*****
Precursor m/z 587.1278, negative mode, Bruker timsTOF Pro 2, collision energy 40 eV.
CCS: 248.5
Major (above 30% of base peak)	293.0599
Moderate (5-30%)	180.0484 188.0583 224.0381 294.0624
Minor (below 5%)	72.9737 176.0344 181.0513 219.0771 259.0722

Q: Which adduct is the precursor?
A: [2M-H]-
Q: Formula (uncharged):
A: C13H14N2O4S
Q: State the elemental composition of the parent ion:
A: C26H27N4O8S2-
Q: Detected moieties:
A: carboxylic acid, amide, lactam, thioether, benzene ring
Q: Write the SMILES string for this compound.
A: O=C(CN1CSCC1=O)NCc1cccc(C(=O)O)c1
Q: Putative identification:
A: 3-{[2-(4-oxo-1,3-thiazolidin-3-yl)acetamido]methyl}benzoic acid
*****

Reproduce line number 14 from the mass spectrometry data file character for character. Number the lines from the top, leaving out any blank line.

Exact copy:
Q: Write the SMILES string for this compound.